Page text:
Guidelines for the Prevention of Intravascular Catheter-Related Infections (2011)

In the United States, 15 million central vascular catheter (CVC) days (i.e., the total number of days of exposure to CVCs among all patients in the selected population during the selected time period) occur in intensive care units (ICUs) each year [1]. Studies have variously addressed catheter-related bloodstream infections (CRBSI). These infections independently increase hospital costs and length of stay [2-5], but have not generally been shown to independently increase mortality. While 80,000 CRBSIs occur in ICUs each year [1], a total of 250,000 cases of BSIs have been estimated to occur annually, if entire hospitals are assessed [6]. By several analyses, the cost of these infections is substantial, both in terms of morbidity and financial resources expended. To improve patient outcome and to reduce healthcare costs, there is considerable interest by healthcare providers, insurers, regulators, and patient advocates in reducing the incidence of these infections. This effort should be multidisciplinary, involving healthcare professionals who order the insertion and removal of CVCs, those personnel who insert and maintain intravascular catheters, infection control personnel, healthcare managers including the chief executive officer (CEO) and those who allocate resources, and patients who are capable of assisting in the care of their catheters.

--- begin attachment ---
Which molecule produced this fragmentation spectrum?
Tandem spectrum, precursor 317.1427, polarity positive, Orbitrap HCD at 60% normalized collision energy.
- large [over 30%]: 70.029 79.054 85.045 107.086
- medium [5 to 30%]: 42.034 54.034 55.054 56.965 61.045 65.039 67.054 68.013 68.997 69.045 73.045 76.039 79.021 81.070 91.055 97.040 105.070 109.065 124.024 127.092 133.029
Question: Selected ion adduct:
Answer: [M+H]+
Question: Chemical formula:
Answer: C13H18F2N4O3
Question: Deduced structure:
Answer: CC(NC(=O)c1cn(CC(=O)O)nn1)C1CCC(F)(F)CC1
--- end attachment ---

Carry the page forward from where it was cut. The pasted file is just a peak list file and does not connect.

The goal of an effective prevention program should be the elimination of CRBSI from all patient-care areas. Although this is challenging, programs have demonstrated success, but sustained elimination requires continued effort. The goal of the measures discussed in this document is to reduce the rate to as low as feasible given the specific patient population being served, the universal presence of microorganisms in the human environment, and the limitations of current strategies and technologies.